I don’t often look at the scar on my abdomen. I have a line across my lower belly, a narrow-lipped grimace, the remnant of 8″ incisions cut into me twice over for the births of my two children. I don’t regret the c-sections that gave me that scar, nor do I particularly care whether or not it ever fades completely from view. I doubt it could and, even if it did, a phantom of it would still remain in my mind because of how it connects me to two of the most important people in my life.
My dd will likely now have a scar, although at the tender age of eight and three-quarters years old, hers is from a decidedly less miraculous reason than the birth of a child. In her case, it was just a freak accident.
At camp yesterday, her group was playing a game where they tossed a partially-filled sport drink bottle from kid to kid. If a kid failed to catch it, they were “out”. Apparently, one of the kiddos didn’t catch the bottle and was flagged as “out”. This kiddo’s reaction was to hurl the bottle angrily at top speed–and I guess dd’s forehead was right in the path of the projectile. There’s no indication that it was anything other than an accident; it was an eight year old kid acting out because she was ticked off over getting booted from a game. Even so, it made for quite the day.
I closed up what I could from work as fast as I could (a testament to my AMAZING co-workers that I was able to delegate a few must-do’s to others), and then I raced at top speed to pick her up from camp. Bearing in mind that when camp called, they told me that they thought she needed stitches. Here’s me figuring that they’re possibly exaggerating. Maybe it’s just a big scratch or something.
Yeah, I was dead wrong.
The gash on dd’s forehead was a little less than an inch long but incredibly deep. It reminded me of the lash marks on the faces of characters from the battle between the Sentinels and residents of Zion in the last “Matrix” movie. NOT. GOOD. She was in decent enough spirits for a kid with an open wound on her head, though, so we went home to change her into clean clothes and headed off to get to the Urgent Care center as they opened. (Our doctor’s office can’t put in stitches, and the copay for the co-located Urgent Care is the same as a doctor’s office visit copay, as opposed to the ER copay–which is 4x as much and boasts at least the same waiting time, if not more.)
Everyone at Urgent Care was very sweet, and it was only when the triage nurse needed to irrigate the wound to clean it when dd howled, cried, and tensed her legs in obvious pain. Even so, her struggling was minimal and she squeezed my hand almost as hard as I squeezed hers, both of us so completely frustrated by my inability to wave a magic wand and make it all not be so.
The nurse practitioner was fantastic, as was the pediatric nurse; they numbed her up with a topical mixture heavy on lidocaine that made the injectable lidocaine (which was, unfortunately, still necessary) that much easier for her to handle. Five stitches and a total of two-and-a-half hours later, we emerged into the sunlight, ready to continue our afternoon.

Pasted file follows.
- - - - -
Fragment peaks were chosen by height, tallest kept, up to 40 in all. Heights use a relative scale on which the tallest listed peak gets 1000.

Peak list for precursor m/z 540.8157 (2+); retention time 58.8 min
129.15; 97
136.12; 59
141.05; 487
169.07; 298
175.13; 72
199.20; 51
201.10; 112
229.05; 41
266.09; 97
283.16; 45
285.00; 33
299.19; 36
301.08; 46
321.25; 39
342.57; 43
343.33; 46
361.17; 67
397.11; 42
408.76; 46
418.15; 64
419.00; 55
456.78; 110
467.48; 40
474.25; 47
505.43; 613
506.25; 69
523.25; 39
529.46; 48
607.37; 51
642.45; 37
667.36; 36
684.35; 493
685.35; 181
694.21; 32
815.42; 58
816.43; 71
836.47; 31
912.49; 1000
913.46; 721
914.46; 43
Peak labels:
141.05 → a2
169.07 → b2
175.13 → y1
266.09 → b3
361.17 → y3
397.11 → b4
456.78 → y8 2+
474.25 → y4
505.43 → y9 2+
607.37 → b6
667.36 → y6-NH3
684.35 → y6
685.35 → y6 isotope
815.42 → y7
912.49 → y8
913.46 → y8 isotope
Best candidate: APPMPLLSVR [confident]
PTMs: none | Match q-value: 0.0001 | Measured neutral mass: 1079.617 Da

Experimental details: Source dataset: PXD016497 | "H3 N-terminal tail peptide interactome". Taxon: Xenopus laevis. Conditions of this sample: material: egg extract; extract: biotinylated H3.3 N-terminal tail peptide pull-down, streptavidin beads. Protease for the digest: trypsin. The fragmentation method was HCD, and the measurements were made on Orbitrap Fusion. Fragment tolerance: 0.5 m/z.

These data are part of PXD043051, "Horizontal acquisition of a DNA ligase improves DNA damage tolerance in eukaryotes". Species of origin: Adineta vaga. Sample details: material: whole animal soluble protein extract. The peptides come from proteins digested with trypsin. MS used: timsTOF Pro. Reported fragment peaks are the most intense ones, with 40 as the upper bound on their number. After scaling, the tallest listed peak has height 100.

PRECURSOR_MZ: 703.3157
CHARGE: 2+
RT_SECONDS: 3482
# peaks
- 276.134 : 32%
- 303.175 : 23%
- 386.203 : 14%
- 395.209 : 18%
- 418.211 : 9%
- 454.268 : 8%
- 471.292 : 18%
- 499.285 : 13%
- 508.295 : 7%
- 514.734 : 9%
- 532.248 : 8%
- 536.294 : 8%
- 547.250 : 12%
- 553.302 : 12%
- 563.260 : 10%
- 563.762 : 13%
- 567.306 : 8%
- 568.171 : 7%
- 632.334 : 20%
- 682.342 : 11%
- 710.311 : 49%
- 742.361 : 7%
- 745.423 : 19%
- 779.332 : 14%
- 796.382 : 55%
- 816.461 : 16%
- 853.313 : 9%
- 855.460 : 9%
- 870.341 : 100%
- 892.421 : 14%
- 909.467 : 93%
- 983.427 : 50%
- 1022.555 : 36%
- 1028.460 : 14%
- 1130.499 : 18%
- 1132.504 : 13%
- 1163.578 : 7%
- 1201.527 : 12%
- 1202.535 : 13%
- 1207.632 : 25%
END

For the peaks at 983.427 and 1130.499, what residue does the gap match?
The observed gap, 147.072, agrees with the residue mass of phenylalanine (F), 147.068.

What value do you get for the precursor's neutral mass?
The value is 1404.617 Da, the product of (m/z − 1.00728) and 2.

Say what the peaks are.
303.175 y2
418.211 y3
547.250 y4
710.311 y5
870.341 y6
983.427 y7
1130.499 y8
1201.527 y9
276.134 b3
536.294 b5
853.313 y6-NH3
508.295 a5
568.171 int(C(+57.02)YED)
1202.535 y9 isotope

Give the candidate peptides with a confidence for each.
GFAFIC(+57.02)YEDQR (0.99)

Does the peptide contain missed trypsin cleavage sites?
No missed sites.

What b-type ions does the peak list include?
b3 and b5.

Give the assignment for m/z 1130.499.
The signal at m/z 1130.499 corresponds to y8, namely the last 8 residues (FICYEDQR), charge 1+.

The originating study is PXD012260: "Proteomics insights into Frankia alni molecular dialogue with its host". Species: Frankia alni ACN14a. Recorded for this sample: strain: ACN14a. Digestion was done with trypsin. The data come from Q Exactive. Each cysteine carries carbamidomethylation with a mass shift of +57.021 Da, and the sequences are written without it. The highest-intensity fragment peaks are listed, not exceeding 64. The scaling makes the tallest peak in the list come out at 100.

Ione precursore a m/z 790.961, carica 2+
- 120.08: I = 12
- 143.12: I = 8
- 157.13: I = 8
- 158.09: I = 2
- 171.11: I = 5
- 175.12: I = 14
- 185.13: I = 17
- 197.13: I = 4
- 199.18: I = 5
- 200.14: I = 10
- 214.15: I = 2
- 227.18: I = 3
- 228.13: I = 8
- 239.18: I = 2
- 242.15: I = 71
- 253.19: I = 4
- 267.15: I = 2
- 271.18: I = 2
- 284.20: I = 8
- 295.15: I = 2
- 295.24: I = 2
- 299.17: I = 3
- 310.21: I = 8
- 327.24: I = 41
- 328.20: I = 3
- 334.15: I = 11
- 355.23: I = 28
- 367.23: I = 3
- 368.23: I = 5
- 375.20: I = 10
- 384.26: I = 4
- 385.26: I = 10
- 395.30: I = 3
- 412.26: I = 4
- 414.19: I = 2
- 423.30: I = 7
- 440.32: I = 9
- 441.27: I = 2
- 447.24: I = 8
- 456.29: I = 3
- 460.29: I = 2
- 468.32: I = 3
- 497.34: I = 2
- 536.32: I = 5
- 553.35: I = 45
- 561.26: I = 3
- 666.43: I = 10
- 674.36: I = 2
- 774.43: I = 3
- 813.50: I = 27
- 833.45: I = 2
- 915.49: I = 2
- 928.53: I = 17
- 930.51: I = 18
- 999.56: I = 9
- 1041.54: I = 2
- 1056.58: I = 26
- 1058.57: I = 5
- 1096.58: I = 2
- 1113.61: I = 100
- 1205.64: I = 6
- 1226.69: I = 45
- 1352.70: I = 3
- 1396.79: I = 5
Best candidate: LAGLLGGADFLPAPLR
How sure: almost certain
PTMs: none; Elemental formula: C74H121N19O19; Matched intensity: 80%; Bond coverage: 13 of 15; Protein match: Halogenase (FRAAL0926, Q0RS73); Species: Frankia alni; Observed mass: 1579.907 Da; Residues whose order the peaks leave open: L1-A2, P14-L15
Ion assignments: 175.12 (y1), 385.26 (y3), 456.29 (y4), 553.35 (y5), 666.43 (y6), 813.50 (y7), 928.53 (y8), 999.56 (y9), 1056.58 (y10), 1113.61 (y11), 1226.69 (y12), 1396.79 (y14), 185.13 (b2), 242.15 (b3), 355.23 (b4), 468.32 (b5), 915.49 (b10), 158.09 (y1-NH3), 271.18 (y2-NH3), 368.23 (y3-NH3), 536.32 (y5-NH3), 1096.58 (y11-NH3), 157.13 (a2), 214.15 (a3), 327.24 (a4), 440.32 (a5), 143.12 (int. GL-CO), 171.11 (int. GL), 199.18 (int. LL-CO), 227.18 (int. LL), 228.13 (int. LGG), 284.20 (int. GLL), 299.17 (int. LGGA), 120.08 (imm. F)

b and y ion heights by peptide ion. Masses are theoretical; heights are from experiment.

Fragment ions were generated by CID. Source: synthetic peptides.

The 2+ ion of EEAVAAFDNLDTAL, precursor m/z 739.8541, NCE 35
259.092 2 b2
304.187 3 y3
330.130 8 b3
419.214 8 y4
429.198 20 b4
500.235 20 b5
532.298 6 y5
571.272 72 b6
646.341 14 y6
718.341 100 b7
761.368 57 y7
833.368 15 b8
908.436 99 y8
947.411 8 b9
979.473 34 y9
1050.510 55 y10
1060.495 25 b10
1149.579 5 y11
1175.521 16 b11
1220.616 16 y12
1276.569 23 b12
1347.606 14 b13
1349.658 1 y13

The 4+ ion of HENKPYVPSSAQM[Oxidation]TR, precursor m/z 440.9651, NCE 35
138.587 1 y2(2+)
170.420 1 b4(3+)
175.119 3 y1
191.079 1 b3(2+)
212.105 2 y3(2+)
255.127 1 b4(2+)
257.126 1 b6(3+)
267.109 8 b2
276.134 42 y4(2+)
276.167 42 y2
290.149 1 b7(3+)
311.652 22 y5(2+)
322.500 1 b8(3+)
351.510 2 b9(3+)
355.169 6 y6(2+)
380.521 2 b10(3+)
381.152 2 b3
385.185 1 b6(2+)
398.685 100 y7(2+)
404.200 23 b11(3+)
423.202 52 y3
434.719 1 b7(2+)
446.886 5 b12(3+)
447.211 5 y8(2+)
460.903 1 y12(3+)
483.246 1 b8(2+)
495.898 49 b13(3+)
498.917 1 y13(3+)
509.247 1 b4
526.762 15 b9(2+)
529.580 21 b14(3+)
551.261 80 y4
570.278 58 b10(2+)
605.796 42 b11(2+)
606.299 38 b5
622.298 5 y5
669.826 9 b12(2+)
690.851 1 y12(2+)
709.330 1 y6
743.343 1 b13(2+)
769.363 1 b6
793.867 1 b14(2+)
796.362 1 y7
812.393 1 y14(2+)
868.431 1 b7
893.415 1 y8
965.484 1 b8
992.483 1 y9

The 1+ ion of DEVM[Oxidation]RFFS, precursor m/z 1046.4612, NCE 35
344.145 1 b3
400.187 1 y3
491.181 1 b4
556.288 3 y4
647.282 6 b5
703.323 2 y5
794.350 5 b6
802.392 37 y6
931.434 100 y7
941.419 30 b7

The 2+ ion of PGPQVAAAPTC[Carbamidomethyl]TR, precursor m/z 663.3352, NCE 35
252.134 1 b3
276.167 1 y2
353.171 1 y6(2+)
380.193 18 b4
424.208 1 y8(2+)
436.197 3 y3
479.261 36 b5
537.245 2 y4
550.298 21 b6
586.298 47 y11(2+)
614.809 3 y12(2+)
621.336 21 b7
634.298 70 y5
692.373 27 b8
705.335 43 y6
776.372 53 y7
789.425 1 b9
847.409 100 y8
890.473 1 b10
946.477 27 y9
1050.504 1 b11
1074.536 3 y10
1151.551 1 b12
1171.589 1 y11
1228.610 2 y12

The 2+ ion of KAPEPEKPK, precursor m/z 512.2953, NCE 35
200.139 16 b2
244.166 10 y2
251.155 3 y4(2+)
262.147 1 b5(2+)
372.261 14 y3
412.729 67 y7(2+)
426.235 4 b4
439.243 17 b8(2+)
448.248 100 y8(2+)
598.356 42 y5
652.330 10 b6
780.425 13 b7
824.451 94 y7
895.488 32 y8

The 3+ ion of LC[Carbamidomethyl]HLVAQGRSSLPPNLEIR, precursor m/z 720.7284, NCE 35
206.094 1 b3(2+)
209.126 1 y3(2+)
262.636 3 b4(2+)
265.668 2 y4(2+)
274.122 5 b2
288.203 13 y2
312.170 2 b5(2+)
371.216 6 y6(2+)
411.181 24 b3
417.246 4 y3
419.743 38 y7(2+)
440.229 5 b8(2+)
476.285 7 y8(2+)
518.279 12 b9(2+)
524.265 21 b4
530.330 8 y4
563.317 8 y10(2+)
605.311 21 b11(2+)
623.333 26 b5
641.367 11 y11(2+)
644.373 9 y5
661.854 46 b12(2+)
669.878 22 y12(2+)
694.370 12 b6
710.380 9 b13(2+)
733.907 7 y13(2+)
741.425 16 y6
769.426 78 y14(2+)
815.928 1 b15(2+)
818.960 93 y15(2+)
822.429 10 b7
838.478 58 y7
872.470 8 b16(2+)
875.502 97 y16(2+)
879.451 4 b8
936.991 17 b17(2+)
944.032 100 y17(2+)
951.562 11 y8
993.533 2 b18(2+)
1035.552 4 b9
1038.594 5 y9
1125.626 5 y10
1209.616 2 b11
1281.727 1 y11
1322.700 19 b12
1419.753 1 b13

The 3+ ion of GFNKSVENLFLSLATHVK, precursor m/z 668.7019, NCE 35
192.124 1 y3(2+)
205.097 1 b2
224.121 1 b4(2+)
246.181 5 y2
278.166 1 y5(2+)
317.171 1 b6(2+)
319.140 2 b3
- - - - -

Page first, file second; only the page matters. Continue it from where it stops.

We’ve been given strict limitations on her physical activity for the next 7-10 days (or as long as it takes for the wound to close up), and there are further instructions to keep her from scarring too much. We need to apply sunscreen daily to the site for at least 1-2 years. We need to apply Vitamin E oil daily to the site for at least 1 year. And all of this should (hopefully) preserve dd’s previously pristine face.
And yet I know this is possibly fruitless. She may end up with some kind of scar, due to some other eight year old girl’s dumbass temper tantrum.
I don’t mind that I have a scar. I earned mine at 33 (and again at 36), and I did so knowingly, going in with the understanding that my surgeries would result in a scar. I just wish I could protect dd (and ds) from the scars that are yet to come. Let this be the worst one she ever has to bear. Let this be the toughest visible reminder she has of the fact that other people, sometimes, are just assholes. Because yes, even eight year olds–especially ones that apparently only grudgingly gave half-hearted apologies for opening up another’s forehead–can be assholes. Let’s just call a spade a spade.
I wish it could be not so for her. And that is one of the toughest things that any parent has to bear, how little we can do sometimes to remove burdens from our kids. So I hope that if she does have a scar, her primary memory of it is not the angry, tantrum-throwing brat who hurled that bottle at her. I hope that her main memory is of how badass she was as she took five stitches to the head without so much as a whimper. She’s so strong. She’s so amazing. And she’s more than any scar she’ll ever carry.